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Bilateral synchronous occurrence of three different histological types of renal tumor: a case report



Renal cell carcinomas account for 85% of all renal neoplasms. With the introduction of modern imaging modalities, there has been an increased diagnosis of renal tumors. Recent studies have shown that partial nephrectomy can be as safe as radical nephrectomy for smaller renal tumors. Renal cell carcinomas are usually unilateral, however, they can be bilateral in 2% to 4% of sporadic cases and considerably more common in familial cases.

Case presentation

In this case report, we describe an unusual case of two bilateral synchronous chromophobe renal cell carcinomas accompanied by an oncocytoma and an angiomyolipoma, that were all treated by open partial nephrectomy.


To the best of our knowledge, this is the first case report on the synchronous occurrence of bilateral chromophobe renal cell carcinomas associated with an oncocytoma and an angiomyolipoma.


Renal cell carcinoma (RCC) accounts for 85% of all renal neoplasms. Its incidence has been rising due to the increased use of ultrasonography and computed tomography (CT) scans for the evaluation of patients with a diversity of presenting symptoms. Most renal cell carcinomas are unilateral, but bilateral tumors, synchronous or asynchronous, have been found in 2% to 4% of reported sporadic cases. However, the incidence is higher among patients suffering from Von Hippel-Lindau (VHL) disease and other familial cases.

Radical nephrectomy is considered the standard treatment modality for renal cell carcinomas. However, recent data have shown that partial nephrectomy is as safe and effective as radical nephrectomy for tumors smaller than 4 cm, and more recent studies support the fact that the indications for partial nephrectomy can be safely extended to tumors up to 7cm.

In this case report, we describe an unusual sporadic case of bilateral synchronous RCC accompanied by an oncocytoma and an angiomyolipoma that were all treated by open partial nephrectomy.

Case presentation

In February 2006, a 57-year-old man presented with vague right upper quadrant discomfort. He had no surgical history and was on antihypertensive (perindopril) and antidiabetic (metformin) medication. He had a history of acute myocardial infarction 5 years earlier and was suffering from hypertensive cardiomyopathy. He was subjected to abdominal ultrasound which revealed bilateral renal tumors, and cholelithiasis which was probably the cause of his right upper quadrant discomfort.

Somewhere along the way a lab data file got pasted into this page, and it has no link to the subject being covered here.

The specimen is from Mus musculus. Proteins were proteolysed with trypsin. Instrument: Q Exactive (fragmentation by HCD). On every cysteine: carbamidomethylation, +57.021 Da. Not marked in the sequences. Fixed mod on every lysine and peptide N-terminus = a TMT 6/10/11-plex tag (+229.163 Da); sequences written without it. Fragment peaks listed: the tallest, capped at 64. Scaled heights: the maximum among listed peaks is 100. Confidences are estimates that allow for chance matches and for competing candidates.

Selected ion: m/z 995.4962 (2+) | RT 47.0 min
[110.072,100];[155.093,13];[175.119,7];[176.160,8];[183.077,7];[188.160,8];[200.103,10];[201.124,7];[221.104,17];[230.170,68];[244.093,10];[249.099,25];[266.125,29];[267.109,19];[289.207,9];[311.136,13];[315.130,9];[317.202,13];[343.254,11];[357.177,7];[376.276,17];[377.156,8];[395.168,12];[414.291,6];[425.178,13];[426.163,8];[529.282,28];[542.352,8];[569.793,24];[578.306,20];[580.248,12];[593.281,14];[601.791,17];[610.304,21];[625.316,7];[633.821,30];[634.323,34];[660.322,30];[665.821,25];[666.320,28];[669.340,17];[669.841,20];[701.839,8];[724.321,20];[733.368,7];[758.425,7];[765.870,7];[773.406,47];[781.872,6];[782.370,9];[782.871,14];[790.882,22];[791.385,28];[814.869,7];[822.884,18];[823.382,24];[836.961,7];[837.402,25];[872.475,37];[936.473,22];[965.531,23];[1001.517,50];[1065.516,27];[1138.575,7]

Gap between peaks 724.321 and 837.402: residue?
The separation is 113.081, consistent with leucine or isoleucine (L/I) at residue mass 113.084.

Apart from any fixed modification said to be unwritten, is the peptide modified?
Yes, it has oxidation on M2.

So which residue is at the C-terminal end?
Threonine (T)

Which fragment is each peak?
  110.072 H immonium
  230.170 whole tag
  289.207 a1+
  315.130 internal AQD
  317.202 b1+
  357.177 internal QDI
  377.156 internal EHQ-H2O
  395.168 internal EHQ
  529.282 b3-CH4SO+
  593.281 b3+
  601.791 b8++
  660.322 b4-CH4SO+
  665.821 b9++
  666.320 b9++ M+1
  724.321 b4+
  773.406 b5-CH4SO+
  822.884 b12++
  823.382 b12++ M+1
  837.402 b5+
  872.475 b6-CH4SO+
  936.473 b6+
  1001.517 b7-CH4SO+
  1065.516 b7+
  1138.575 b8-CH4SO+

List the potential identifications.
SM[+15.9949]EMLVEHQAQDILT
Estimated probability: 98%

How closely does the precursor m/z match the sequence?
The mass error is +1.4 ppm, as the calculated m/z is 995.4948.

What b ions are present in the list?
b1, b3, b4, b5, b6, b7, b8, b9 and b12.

In order to investigate the finding of bilateral renal tumors, a contrast CT scan was performed which showed two round hyperdense masses, one in each kidney, with homogeneous contrast uptake and well defined margins, arising from the renal cortex. The differential diagnosis included lymphoma, atypical cysts, metastases and RCC.

Subsequent magnetic resonance imaging (MRI) confirmed an enhancing, exophytic, well circumscribed solid tumor, arising from the middle of the right kidney (3.7cm). On the anterior surface of the left kidney, an enhancing, exophytic, well circumscribed solid tumor was described (Figures 1 and 2) and no abnormally enlarged retroperitoneal lymph nodes were detected. Bone scan with 99mTc-MDP did not show evidence of bone metastases.

Figure 1
figure 1

Pre-operative axial magnetic resonance imaging sections showing a 3.7 cm tumor arising from the middle of the right kidney (a, b: post contrast) as well as a 3.7 cm tumor arising from the anterior surface of the left kidney (c, d: post contrast).

Figure 2
figure 2

Pre-operative coronal magnetic resonance imaging sections demonstrating the aforementioned right (a, c: post contrast) and left (b, d: post contrast) renal tumors.

In April 2006, the patient was subjected to open partial nephrectomy on the left kidney, which revealed a 4 cm chromophobe renal cell carcinoma (Fuhrman II), with clear surgical margins.

In May 2006, a second open partial nephrectomy was performed on the right kidney, revealing a 3.5 cm chromophobe renal cell carcinoma (Fuhrman II), with clear surgical margins. A 3 cm oncocytoma and a 1.5 cm angiomyolipoma were also detected intra-operatively, necessitating two further partial nephrectomies on the right kidney (Figure 3). A surgical collagen sponge with fibrinogen and thrombin was used to aid in hemostasis in both kidneys.

Figure 3
figure 3

Intra-operative images showing (a) removal of three renal tumors in the right kidney as well as (b) intra-operative use of a surgical collagen sponge containing the coagulation factors fibrinogen and thrombin.

The patient did well postoperatively. Follow-up MRI at 14 months showed no evidence of recurrence (Figure 4).

Figure 4
figure 4

Follow-up axial magnetic resonance imaging sections at 14 months postoperatively showing scar formation without local recurrence (a, b: post contrast).